The coaches for the Elmira Sugar Kings knew that heading into the season their strength was going to be solid defence and good goaltending, but they also knew the team might struggle at times to put the puck in the net.
All three of those points were on display last week as the Kings dropped a 2-0 decision to the Brantford Golden Eagles Oct. 28, and pulled out a 4-2 win over the Listowel Cyclones on Sunday night at home.
Their loss to the Golden Eagles was the first time they had been shut out all season. The Kings had entered the game on a hot streak, winning their previous four games and tallying 25 goals in those wins – including a 7-3 win over Brantford on Oct. 17.
“I like to bring the positive’s out of every game,” said head coach Geoff Haddaway, “and I think that was a game where there wasn’t a lot of positive other than we went on the road and only gave up one goal.” Brantford scored their second of the night with one second left on the clock and after the Kings had pulled their goalie.
“We just didn’t generate any offence and it didn’t feel like a good game. We didn’t generate anything, nothing at all.”
The proof is in the statistics. The Kings were held to 22 shots, their second-lowest total of the season, which was surprising given that they had 51 shots on goal the last time the two teams met. Matthew Smith took the hard-luck loss after stopping 35 of 36 shots.
“It’s pretty tough to get shutout in our league, because if you’re aggressive on the forecheck you’ll create chances.
But give them credit, they shut us down and their goaltending was strong.”
That poor play appeared to carry on into their game on Sunday against the Listowel Cyclones – they were held to just four shots in the first period, they failed to generate any good scoring chances, and they trailed 1-0 heading into the dressing room after 20 minutes.
“It was a very similar type of effort,” noted Haddaway. “I thought it was a little bit better, but I just thought we weren’t sharp. We were losing the battles to the pucks.”
Haddaway made some minor changes to his lines and made a few suggestions to the players, and the changes seemed to click. The team started the second with more jump and tenacity, and they started finishing their checks and getting the puck in deep.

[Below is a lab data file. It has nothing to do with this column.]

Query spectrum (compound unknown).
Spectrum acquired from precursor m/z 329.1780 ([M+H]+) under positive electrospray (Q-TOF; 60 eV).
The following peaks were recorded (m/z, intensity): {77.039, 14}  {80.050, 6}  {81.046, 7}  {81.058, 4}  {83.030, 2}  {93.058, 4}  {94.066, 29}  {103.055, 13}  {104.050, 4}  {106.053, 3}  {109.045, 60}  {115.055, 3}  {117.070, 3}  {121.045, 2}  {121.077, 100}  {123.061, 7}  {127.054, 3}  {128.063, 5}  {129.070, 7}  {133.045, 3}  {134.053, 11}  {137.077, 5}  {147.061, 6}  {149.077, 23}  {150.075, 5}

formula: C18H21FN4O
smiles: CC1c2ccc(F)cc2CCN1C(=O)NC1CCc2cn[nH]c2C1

Finally at 9:47 of the second period, the Kings ended their scoring drought with a goal from an unlikely source.
Rookie Cass Frey, along with linemates Devon Wagner and Tyler Snyder, changed the entire momentum of the game with somewhat of a lucky bounce. Wagner’s initial shot went high over the net but bounced off the glass back into the slot, where Frey was waiting to deposit his first goal of the year.
His teammates quickly rallied around him to celebrate the goal.
“Cass Frey has been just an outstanding worker for us all year long,” explained Haddaway. “Nobody hears about him, nobody talks about him, but when his line goes out they’re out creating energy, and so when he scores it brings up the whole bench.”
The goal changed the entire complexion of the game. Shortly after Frey’s goal, Lukas Baleshta scored his fifth of the year on the powerplay from Spencer MacCormack and Wade Pfeffer at 14:35. Brad Kraus scored his second shorthanded goal of the season at 18:10 when he picked up a lose puck at his own blue line and made a quick snap shot through the legs of the Listowel keeper.
Elmira had 22 shots on goal in the second, compared to only four for Listowel.
Baleshta scored his second of the night on the powerplay at 11:42 of the third from Colton Wolfe-Sabo. Listowel’s
Caleb Cameron closed out the scoring at 14:21 on the powerplay.
Nick Horrigan made 22 saves for the win to continue the strong stretch of goaltending that the Kings have received this season. Smith and Horrigan are currently ranked third and fourth in the league with nearly identical goals-against-average (2.40 and 2.42 respectively), while Smith is tied for second with a .925 save percentage and Horrigan is eighth with a .918 save percentage.
The Kings next home game is tomorrow (Sunday) against the Kitchener Dutchmen. It’s an afternoon game, with the puck dropping at